For the first part of this series, I am going to focus on an incredibly easy and functional way to create a searchable, custom mailing list archive using Gmail. This post will cover how to setup the archive, and in the next post we will be exploring using the mailing archive most effectively. I have a great appreciation for Gmail, not only in the robustness of its features, but also the fact that they offer functionally unlimited (and growing) storage space. And as a reminder, no, Google isn't paying me to do this. I am just a genealogist who is pleased with their tools, and believes they make me a better researcher. I feel like that is something worth sharing.
The setup of this archive is simple, and if you use mailing lists at all, you have probably come across the concepts in this article before. One important aspect to Gmail which is different from many email clients is that there is no "folder" construction to email organization. Instead, Gmail uses "labels". I personally found the transition away from folders to be somewhat awkward at first, but in reality these labels really expand your ability to find and organize the information in your emails, which is very important when dealing with the volume of information you would find in something like your customized mailing list archive. We'll cover labels more in-depth below, but for now let's say that "labels" are the "folders" of the Gmail world (even though they are much more!) and we'll be integrating labels with our filtering.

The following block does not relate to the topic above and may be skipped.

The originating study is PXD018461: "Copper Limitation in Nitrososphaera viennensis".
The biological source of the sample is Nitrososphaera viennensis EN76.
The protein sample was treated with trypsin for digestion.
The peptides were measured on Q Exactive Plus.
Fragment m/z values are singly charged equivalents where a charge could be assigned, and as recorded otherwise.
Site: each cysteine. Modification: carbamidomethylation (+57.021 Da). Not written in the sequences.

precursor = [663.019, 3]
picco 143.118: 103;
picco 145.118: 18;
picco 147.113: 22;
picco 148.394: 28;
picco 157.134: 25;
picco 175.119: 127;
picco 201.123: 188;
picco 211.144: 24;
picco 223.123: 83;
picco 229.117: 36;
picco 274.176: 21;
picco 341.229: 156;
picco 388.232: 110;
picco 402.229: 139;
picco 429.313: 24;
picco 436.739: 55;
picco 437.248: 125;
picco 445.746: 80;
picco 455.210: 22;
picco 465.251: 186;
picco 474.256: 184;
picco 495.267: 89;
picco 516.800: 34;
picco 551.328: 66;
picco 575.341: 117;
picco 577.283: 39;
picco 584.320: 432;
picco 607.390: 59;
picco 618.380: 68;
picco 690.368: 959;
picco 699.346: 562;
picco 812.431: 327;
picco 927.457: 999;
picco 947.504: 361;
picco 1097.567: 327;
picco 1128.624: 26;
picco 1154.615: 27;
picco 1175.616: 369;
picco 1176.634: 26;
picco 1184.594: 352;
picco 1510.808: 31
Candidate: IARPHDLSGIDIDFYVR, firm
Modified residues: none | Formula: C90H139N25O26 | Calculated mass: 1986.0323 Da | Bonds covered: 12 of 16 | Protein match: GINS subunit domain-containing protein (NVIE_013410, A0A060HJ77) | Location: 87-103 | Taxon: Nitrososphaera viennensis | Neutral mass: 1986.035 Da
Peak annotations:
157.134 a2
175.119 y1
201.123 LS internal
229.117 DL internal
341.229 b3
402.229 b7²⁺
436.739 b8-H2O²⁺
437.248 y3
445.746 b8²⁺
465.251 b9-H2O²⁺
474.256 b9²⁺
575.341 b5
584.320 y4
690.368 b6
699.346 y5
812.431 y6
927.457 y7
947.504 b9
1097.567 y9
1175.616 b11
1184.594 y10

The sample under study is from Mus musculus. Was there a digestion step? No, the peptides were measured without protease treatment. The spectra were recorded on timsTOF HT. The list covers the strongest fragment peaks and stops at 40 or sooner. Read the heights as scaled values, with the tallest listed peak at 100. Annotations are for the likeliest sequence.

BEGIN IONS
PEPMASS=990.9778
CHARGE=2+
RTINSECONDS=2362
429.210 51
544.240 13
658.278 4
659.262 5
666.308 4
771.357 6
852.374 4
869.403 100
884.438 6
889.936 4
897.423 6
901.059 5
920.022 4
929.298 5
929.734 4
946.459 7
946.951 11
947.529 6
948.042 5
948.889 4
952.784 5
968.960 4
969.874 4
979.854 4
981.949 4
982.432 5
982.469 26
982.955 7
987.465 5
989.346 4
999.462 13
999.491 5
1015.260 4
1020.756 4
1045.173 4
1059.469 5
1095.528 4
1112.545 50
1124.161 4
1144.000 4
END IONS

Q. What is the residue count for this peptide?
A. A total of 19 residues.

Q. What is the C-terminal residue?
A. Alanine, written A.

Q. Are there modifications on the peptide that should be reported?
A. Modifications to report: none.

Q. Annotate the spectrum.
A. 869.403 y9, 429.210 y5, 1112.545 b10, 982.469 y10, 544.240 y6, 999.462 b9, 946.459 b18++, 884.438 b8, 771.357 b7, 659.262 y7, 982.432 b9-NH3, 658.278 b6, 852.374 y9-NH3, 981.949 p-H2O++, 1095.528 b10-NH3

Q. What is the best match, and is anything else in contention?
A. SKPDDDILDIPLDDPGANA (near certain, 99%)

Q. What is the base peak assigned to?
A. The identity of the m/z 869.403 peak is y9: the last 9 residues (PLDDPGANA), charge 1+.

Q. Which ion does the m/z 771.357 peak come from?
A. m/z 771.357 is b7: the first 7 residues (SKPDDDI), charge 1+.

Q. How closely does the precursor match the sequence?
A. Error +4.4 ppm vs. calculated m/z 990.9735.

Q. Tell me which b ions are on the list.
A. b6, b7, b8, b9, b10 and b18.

Before you start:
This posting assumes you are familiar with finding and subscribing to mailing lists. It also assumes you have at least a beginner's comfort with basic internet concepts like forms, email, etc. A Gmail account is necessary for this mailing list archive. You can sign up for a Gmail Account here.
1. In this example, I am joining Rootsweb's County Roscommon Mailing List. (You can find hundreds [if not thousands] of mailing lists through Rootsweb here.) I send an email, through my Gmail account, following the directions, to IRL-ROSCOMMON-Demail@example.com. I am subscribing to the digest, because I like this more compact format.